The Debt Ceiling Stakes Couldn’t Be Higher
May 19, 2023
The risks and available options, analyzed.
The Roosevelt Rundown features our top stories of the week.
The Preventable Costs of Debt Default
With the debt ceiling deadline less than two weeks away, a disturbing reality is becoming likelier by the day: a United States unable to pay its bills for the first time in its history, unable to serve its people, and facing economic catastrophe that could cost millions of jobs and the nation’s global standing.
This week on the blog, economic and legal experts explained the profound stakes of this moment—a default that would not just shatter a strong labor market but could violate the 14th Amendment and further erode our democracy.
They also outline the options available to President Biden as the clock continues to tick.
- The Debt Ceiling Fight Is a Dire Economic Risk—and a False Debate by Roosevelt Chief Economist Joseph Stiglitz
- Defaulting on Our Debt Would Cause the Next Great Recession by Roosevelt Director of Macroeconomic Analysis Mike Konczal
- The Supreme Court Should Not Get to Decide If We Default on Our Debt by Steph Sterling
- Taking Care to Faithfully Execute All the Laws on the Debt Ceiling “X-Date” by Joseph Fishkin
A Step Toward Free Tax Filing
Last week, 4.4 million TurboTax customers got word that they were part of a $141 million settlement with TurboTax parent company Intuit—because they paid for services that should have been free to them.
It makes a great case for the new Direct File pilot the IRS announced this week, Roosevelt’s Emily DiVito and Matt Hughes argue.
“When filing taxes costs Americans two billion hours and $30 billion each year, and makes routine interactions with government unnecessarily arduous, we know the system is broken,” they write.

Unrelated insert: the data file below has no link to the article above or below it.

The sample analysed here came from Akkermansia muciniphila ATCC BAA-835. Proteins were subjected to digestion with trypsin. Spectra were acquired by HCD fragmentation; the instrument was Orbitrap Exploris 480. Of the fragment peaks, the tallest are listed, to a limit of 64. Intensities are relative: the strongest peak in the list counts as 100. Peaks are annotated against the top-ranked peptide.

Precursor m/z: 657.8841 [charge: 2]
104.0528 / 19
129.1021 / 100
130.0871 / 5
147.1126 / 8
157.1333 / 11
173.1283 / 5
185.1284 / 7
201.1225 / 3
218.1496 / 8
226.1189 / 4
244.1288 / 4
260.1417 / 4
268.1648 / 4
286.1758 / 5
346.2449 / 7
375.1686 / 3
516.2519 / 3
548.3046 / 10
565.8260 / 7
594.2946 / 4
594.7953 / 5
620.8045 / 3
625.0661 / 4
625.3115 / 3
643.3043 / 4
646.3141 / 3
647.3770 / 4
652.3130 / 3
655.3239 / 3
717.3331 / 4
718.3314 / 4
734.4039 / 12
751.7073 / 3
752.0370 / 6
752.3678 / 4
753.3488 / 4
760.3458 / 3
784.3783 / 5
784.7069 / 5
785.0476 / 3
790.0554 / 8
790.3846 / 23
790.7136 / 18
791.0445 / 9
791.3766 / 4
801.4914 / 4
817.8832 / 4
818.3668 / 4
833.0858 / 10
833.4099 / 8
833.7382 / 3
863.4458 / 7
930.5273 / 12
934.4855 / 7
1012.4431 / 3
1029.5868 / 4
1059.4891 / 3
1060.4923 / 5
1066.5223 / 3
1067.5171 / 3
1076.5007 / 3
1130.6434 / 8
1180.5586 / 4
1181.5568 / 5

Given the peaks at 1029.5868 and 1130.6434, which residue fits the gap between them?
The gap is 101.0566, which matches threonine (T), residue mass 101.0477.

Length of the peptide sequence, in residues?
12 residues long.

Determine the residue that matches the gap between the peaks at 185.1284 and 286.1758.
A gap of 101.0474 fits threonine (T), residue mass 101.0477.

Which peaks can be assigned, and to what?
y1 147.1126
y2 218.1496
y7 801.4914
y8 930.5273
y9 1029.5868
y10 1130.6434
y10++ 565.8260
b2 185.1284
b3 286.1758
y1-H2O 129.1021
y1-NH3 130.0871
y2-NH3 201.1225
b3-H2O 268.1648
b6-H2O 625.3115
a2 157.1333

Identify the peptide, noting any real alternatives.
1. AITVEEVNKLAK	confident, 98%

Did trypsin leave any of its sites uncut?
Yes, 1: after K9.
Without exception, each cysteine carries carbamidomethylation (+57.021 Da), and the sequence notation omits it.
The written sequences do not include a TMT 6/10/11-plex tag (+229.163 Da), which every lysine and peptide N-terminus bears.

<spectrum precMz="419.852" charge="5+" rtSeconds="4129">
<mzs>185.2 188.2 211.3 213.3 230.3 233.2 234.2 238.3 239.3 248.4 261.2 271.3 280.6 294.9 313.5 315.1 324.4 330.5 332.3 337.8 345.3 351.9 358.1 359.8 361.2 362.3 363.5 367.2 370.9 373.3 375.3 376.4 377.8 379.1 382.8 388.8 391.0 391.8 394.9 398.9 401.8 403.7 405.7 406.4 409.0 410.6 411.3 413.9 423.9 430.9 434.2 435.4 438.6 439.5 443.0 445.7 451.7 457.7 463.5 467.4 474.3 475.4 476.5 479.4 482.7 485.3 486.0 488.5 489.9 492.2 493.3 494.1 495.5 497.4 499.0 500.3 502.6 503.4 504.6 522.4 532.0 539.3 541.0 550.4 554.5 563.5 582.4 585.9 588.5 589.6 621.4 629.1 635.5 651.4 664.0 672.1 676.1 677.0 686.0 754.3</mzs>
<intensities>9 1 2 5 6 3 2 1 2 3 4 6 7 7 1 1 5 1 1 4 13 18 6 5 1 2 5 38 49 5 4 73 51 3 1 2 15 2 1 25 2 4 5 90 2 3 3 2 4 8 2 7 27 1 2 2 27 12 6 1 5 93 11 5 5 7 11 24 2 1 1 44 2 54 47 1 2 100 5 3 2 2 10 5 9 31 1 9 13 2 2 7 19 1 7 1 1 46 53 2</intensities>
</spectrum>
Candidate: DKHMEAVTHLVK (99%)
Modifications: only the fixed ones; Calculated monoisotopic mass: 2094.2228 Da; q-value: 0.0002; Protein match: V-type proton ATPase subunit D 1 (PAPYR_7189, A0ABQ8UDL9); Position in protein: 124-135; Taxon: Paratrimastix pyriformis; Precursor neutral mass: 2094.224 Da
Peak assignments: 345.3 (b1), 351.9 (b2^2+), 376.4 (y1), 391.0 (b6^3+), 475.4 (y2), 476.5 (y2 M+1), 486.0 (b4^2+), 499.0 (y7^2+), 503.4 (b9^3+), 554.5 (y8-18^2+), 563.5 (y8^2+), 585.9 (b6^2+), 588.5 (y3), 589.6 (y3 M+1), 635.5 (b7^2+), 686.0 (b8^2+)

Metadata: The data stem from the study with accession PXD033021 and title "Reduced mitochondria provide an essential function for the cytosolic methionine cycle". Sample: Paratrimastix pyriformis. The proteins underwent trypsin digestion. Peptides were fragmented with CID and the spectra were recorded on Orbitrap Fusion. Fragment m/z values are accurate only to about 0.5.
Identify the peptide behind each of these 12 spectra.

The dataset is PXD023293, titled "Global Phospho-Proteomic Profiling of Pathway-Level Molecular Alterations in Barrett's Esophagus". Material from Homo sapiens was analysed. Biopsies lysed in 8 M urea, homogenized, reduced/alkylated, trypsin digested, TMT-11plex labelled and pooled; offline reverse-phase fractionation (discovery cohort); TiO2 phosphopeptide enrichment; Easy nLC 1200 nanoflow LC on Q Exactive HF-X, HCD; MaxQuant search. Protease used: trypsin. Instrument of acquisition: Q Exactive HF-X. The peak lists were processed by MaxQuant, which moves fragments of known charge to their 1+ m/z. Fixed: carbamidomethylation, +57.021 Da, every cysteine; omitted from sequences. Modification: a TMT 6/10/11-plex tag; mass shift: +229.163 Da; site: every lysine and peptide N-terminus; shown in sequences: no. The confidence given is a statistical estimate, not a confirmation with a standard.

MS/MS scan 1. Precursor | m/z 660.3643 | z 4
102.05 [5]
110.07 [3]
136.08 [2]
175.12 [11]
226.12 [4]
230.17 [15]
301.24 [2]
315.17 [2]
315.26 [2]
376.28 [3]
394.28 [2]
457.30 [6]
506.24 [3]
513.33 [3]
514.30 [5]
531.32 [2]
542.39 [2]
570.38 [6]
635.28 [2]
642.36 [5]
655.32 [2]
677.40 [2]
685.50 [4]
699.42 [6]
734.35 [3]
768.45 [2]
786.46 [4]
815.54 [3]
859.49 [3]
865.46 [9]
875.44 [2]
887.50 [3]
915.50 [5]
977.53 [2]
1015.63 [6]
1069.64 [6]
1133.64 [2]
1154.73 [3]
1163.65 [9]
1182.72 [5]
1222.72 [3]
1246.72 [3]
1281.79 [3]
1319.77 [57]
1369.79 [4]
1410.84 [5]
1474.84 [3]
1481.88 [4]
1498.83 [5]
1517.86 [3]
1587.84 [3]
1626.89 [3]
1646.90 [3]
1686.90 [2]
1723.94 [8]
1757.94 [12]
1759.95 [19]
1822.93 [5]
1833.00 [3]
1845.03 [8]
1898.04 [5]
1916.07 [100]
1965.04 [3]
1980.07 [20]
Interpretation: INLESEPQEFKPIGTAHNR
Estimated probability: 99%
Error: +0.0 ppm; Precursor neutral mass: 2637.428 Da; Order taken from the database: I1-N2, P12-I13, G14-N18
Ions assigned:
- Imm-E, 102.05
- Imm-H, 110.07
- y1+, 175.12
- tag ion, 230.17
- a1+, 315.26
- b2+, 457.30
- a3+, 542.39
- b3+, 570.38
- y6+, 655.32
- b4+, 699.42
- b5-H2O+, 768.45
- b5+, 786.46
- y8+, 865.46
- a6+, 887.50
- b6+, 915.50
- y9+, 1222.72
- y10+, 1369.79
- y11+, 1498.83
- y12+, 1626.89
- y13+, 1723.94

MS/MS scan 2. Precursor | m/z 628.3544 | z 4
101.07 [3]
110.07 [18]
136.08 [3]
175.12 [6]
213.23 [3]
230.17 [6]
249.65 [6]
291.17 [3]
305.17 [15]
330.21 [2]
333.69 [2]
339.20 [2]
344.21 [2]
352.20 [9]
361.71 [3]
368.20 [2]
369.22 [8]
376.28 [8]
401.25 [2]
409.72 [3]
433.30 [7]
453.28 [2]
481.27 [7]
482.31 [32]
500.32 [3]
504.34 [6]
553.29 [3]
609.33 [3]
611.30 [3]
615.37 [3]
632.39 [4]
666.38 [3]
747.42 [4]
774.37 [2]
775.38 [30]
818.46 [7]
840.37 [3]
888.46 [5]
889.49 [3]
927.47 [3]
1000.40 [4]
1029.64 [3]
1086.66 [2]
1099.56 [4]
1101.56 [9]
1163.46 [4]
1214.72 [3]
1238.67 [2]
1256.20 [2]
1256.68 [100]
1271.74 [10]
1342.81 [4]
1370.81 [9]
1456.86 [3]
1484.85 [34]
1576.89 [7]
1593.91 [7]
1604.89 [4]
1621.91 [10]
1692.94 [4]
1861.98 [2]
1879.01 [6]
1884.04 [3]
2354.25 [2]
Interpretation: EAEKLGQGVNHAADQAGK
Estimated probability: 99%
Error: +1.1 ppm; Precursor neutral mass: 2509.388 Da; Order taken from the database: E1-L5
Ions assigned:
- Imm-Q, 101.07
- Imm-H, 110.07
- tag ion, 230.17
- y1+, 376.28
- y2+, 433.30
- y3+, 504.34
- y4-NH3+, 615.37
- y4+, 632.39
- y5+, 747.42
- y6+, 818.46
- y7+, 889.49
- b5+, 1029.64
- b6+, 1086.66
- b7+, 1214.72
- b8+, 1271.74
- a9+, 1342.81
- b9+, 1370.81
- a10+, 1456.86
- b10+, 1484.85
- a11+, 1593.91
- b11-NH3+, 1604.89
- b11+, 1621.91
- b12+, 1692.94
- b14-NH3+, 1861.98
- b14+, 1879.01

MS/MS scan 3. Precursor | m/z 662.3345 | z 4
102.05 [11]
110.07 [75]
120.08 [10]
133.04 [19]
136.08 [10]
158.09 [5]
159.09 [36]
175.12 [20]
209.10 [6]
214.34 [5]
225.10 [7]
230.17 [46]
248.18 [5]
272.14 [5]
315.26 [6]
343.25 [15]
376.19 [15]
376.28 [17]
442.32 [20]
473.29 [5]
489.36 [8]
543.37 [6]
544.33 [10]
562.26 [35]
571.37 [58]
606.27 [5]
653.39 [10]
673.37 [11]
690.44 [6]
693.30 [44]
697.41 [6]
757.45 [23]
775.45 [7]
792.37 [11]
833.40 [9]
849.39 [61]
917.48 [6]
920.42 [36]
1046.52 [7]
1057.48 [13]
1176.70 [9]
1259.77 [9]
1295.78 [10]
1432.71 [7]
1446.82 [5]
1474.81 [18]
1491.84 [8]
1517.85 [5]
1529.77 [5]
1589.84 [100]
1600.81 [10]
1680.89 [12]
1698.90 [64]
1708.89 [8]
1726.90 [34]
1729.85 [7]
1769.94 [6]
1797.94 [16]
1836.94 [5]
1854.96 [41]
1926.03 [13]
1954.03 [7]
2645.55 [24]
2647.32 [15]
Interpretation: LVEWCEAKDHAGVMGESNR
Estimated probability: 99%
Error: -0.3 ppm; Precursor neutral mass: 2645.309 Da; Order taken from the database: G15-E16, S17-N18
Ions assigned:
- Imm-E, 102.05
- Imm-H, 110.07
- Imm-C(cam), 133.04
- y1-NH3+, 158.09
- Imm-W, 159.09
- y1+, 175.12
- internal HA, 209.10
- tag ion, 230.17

“If the IRS’s Direct File pilot succeeds, American taxpayers will experience what many around the world have enjoyed for decades: free and easy filing.”
Understanding the Effects of Windfalls
From 2020–2021, the unique economic impacts of the COVID-19 pandemic prompted policymakers to implement direct-cash policy solutions, including the expanded Child Tax Credit (CTC) and stimulus checks, to boost individuals’ and families’ financial security.
Despite the clear social and economic benefits of these payments, however, false narratives—rooted in racist conceptions of irresponsible spending habits—prevailed, and contributed to policymakers’ decision to cut the expanded CTC.
In a new report, Katherine Rodgers, Sydney A. Grissom, Lucas Hubbard, and Roosevelt senior fellow William “Sandy” Darity, Jr., examine evidence that debunks those myths and sheds light on the positive benefits people experience from large windfalls, like lottery wins and inheritances.
As Roosevelt’s Shahrzad Shams explores in a blog post about their analysis, the evidence on cash transfers has a lot to say about reparations.
An Academic Walks into a Diner
One of the clearest ways to see how a political idea lands in the real world is to hit the campaign trail. These ideas go through the ultimate test in cafes and backyards, in conversations with people who want to share their own experiences. Last year, Harvard political philosophy professor Danielle Allen was able to experience this firsthand when she ran for governor of Massachusetts.
On a new episode of How to Save a Country, Allen—who is also the founder and president of the organization Partners in Democracy—speaks with hosts Felicia Wong and Michael Tomasky about her 15-month campaign and what she learned about our political institutions.
What We’re Reading
The Era of Neoliberal US Foreign Policy Is Over – Foreign Policy